Taro Root is not an ingredient that I had used before so when Steve from Vegies Unlimited suggested I have a go at using it, I thought why not! So what is it?

Taro root comes from the taro plant, which is native to Southeast Asia and India and is a staple in diets there as well as Africa, China, the Caribbean, and Hawaii. Both the big green leaves of the plant and the root itself can be consumed when cooked but are toxic in their raw form. There are lots of varieties of taro, from small to large and from white-fleshed to purple-flecked ones. It’s most commonly used and prepared much like a potato, as it’s equally starchy and similar in flavour, with taro taking on a nuttier, richer, and more complex taste overall. Compared to a white potato, it has three times the amount of fibre, and is also a rich source of potassium, iron, vitamin C, and vitamin A.

Taro Root (notice the purple specks and creamy texture)!

As a general rule, treat taro root like you would a potato or sweet potato — it can be roasted, boiled, simmer, mashed, or fried however the uses for taro root are endless — it’s cooked up in various savoury and sweet ways around the world. The popular Hawaiian dish poi is simply mashed taro root and is eaten alone or as a side dish for meat. In parts of India, it’s often cubed and added to curries. And perhaps most commonly known in the U.S. is taro as a flavouring for bubble tea.

Peeled and sliced taro!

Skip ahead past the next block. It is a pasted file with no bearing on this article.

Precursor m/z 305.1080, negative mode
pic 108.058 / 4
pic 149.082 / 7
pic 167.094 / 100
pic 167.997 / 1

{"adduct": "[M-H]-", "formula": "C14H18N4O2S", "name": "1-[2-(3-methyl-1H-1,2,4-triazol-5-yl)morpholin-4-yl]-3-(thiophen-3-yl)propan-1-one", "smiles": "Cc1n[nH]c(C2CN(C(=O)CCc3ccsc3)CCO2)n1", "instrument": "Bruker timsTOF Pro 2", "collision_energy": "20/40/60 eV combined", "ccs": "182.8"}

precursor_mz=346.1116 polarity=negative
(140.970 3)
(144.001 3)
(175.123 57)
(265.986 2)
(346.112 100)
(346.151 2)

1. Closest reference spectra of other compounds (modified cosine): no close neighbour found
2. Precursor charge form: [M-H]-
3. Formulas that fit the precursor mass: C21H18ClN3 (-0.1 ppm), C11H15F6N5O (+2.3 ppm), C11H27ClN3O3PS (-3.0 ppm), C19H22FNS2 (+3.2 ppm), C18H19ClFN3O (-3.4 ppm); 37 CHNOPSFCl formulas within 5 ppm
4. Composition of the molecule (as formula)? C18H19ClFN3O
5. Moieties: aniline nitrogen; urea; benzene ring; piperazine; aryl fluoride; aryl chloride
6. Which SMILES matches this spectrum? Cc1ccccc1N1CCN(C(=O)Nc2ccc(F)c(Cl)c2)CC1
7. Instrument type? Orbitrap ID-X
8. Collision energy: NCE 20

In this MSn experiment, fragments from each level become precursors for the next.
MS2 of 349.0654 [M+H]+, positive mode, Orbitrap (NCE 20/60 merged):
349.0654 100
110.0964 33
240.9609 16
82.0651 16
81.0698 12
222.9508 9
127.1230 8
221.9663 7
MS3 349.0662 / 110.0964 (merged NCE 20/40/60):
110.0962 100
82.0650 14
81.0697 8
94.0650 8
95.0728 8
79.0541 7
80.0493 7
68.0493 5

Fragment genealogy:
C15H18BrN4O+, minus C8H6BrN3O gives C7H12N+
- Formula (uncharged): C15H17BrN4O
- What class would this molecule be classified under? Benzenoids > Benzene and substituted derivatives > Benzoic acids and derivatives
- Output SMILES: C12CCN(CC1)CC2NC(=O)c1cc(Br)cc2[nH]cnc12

Taro root does have a creamier texture than your average potato so don’t be surprised when you cut it open to find this. To make the taro chips, simply peel the taro root with a vegetable peeler and very thinly slice with a sharp knife, or on a mandolin (like I did). Try to keep your chips the same size so you don’t have to worry about the smaller chips burning.

Taro chips ready for baking!

Preheat the oven to 180°C and line a couple of baking trays with baking paper. Place the slices in a single layer on the prepared baking sheets—the slices can be touching but should not overlap. Brush the top of each round with a very thin layer of oil and season with salt and pepper. Bake for 12 minutes (keep an eye on any smaller chips so they don’t burn). Rotate the pans between racks and bake until the edges of the taro chips curl up slightly and are just starting to turn golden brown, about 3 minutes more. Place the baking sheets on wire racks, immediately season the chips with salt, and let the chips cool until crisp, about 3 minutes. Transfer the chips to a serving dish and serve with your favourite dip or as a side dish with dinner or a BBQ. They will store well and maintain their crunchiness for up to 5 days if stored in an airtight container.

Pick up some Queensland taro root at Vegies Unlimited and let us know what you create with it.

Crunchy taro chips!

About The Author

Trudie Bishop is our Chief of Foodspiration and an experienced home cook with a passion for local produce, learning and getting kids of all ages in the kitchen.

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